I saw a husband defriend his wife when his wife left him for another woman. And then, she "became a fan" of "Rain," so clearly, he was better off without her.

Sunday, November 15, 2009

First Sunday Without Mad Men

Edward Boches asked today what everyone is doing on Sundays now that Mad Men is over for the season.

I think Sunday Suppers should make a comeback -- dinner with the family, or friends, or both.

I took the opportunity to get in one last grill of the season on the deck of depravity (different from the Front Porch of Freedom) and some frosty margaritas in honor of a 70 degree day in November (or as one guest put it: if this is global warming -- bring it).  It didn't really occur to me until the guests began to arrive that: A. I absolutely do not know how to use the grill, and B. I had never actually made a margarita. I hate to be sexist, but I have always left the menfolk in charge of the barbecue (and actually, in charge of the drinks too, now that I think about it). The first guests were fellow womenfolk and/or vegetarians and/or alcohol-abstainers who were in the same boat.

So I soldiered on. And managed to get the gorgonzola burgers done (without charring them), along with a perfectly acceptable pitcher of margaritas.

I suppose I needed to strike a blow for feminism after posting pictures of Mark Wahlberg's prosthetic penis last night.

Saturday, November 14, 2009

"Boogie Nights" and "Pirate Radio"

I said I could review Pirate Radio in 140 characters or less and I can: "It Was Long." The movie, that is.

And that got me thinking of another Philip Seymour Hoffman period piece: Boogie Nights. It was also long...both the Movie, and Marky Mark's one Special (prosthetic) thing.

So, both movies are very long; they both involve terrible 60s/70s clothes and haircuts; they both portray an industry under siege from outside forces, including the government; and sex, drugs, rock 'n roll are palpable characters. Both had music supervisors who were able to bring in absolutely unthinkable "gets" from the Rolling Stones on down.

In each movie, Philip Seymour Hoffman plays a kind of anchoring role in these two disparate, cobbled-together "families" that these misfits have created for themselves.

In the absence of real hands-on parents, various characters take on those surrogacies. In Boogie Nights it's Julianne Moore and Burt Reynolds. In Pirate Radio, it's Bill Nighy.

So why does Boogie Nights succeed where Pirate Radio fails?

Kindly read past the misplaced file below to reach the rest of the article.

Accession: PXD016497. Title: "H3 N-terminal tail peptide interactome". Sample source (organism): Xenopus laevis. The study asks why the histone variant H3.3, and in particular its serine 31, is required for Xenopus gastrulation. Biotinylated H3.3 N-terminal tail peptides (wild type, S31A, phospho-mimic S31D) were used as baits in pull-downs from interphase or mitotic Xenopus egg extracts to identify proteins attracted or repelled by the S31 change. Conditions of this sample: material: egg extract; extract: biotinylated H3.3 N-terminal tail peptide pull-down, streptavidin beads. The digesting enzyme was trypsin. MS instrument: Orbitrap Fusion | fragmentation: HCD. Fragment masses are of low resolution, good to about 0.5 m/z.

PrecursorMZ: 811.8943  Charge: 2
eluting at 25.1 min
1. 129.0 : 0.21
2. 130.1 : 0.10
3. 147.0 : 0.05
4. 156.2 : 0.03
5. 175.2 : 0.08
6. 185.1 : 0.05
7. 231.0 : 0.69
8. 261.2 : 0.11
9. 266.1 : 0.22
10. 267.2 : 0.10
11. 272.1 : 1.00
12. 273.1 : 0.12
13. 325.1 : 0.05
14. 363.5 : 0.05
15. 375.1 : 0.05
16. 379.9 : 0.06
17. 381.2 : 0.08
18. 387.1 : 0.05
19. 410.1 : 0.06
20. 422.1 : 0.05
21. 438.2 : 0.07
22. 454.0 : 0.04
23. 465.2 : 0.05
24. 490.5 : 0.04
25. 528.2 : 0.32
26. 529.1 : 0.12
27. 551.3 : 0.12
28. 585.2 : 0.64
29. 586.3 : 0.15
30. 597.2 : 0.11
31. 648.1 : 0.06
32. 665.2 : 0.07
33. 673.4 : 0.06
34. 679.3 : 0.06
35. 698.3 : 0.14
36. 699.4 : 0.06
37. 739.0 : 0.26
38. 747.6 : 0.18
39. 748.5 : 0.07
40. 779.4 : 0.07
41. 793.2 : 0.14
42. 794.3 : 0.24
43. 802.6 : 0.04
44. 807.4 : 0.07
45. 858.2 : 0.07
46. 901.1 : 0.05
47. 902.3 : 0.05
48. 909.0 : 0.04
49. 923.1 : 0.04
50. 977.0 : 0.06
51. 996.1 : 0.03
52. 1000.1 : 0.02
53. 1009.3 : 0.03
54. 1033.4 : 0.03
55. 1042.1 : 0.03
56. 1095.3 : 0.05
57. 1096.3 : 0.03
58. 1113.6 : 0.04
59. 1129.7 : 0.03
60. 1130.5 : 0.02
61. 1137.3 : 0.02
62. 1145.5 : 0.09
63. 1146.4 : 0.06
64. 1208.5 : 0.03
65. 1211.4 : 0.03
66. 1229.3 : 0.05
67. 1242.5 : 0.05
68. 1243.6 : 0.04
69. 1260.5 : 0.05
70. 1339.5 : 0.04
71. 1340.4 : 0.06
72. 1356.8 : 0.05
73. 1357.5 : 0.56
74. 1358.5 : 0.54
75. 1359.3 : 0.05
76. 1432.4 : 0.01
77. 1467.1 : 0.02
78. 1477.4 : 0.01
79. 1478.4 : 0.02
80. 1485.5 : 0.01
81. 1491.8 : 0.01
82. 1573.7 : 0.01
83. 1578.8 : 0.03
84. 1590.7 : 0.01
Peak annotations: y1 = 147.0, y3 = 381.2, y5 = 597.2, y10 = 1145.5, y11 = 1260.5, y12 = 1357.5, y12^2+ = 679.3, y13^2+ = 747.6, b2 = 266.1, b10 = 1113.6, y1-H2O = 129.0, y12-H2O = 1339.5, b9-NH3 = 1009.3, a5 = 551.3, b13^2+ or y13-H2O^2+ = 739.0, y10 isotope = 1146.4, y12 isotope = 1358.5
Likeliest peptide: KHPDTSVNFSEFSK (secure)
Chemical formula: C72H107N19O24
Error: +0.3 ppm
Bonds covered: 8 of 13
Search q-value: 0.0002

Both are ensembles, but there's no doubt that Mark Wahlberg is driving the Boogie Nights bus. Hoffman is not as strongly crafted a lead in Pirate Radio. The young man who comes aboard the boat is just too slight (and unknown) to be a protagonist.

Boogie Nights makes you care about the peripheral characters beyond just whether or not (or in spite of) them getting laid. Remember Don Cheadle?

Pirate Radio is more like a long episode of say, WKRP in Cincinnati. (Excellent show in its heyday, by the way). Without a wildly successful human drama to hang our hats on, we're just left with the boats. And Rock n Roll. And a little twist of Titanic.

In the end, my review for Pirate Radio is the same as my review for Boogie Nights.

It. Was. Long.

Albeit for different reasons.

Friday, November 13, 2009

Come to Some Bad End

No sooner had I written about my attempts to pare my facebook "friends" down to people I really, actually know (I've been busily de-friending the ones I don't on their birthdays so I can disappear into the crowd unnoticed) -- than I got this alarming status update.

"I've been stood up for the wedding."
 I don't know this girl, but I worried about her all through dinner --- trying to figure out: was she just stood up for a date for a wedding (which is admittedly a bad day), or did she get stood up for her own wedding (as "the" wedding would seem to imply) -- which might (or might not, depending on your point of view) be a real tragedy. (I don't know the guy, but find myself thinking she is probably better off.)

And now if she disappears from my feed, I will assume (like everyone in Nacadoches, if you listen to too much Steve Earle) that she "has come to some bad end."

I once watched a whole marriage dissolve on Facebook -- I didn't know either of the parties. I still had hope that it would all work out, even after I got the news that said "Tom is now listed as Single." I still maintained a shred of optimism when it said "Marie went from Single to 'it's complicated.'" But even I had to give up when Facebook informed me "Marie is now 'in a relationship with Holly.'"

I read somewhere the other day (probably on facebook) that "Social Media is like daytime television for people who went to college."

Thursday, November 12, 2009

"Towelhead" versus "Taken"

I just watched Towelhead -- because I love Allan Ball, and I usually have a strong stomach for "indie" fare. I think I hated it more than MovieSmackdown did, although his caption conveys the gist.